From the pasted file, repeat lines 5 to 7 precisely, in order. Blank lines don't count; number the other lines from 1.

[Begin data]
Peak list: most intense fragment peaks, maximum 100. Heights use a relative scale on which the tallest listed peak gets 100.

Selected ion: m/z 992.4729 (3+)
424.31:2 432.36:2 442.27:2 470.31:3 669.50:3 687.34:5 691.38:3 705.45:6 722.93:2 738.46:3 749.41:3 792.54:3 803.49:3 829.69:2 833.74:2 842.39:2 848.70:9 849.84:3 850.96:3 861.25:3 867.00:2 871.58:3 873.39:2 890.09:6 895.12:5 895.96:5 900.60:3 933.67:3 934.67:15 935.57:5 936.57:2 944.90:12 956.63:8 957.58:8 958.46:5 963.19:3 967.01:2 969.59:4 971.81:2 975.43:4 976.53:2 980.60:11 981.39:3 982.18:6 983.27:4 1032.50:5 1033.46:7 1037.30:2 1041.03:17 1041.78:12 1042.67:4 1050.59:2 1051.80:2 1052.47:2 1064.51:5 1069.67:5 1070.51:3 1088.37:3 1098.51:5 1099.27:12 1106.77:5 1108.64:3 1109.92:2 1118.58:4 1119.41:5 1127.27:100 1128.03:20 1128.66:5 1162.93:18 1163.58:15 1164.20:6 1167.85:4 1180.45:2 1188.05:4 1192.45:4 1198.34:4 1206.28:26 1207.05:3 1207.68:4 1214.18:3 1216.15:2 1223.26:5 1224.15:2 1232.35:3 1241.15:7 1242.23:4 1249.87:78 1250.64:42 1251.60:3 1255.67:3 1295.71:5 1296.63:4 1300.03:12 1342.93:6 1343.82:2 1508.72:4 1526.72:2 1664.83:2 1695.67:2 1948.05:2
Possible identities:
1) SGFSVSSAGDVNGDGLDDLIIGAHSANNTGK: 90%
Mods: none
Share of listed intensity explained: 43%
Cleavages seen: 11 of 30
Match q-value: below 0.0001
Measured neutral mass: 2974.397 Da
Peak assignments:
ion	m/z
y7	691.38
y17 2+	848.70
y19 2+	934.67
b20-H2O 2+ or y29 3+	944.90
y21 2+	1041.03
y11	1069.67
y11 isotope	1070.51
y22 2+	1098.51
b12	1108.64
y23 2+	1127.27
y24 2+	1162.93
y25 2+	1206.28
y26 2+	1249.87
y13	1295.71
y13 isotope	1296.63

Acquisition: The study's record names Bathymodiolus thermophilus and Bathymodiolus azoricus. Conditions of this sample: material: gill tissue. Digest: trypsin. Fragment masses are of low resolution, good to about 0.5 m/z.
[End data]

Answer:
1) SGFSVSSAGDVNGDGLDDLIIGAHSANNTGK: 90%
Mods: none
Share of listed intensity explained: 43%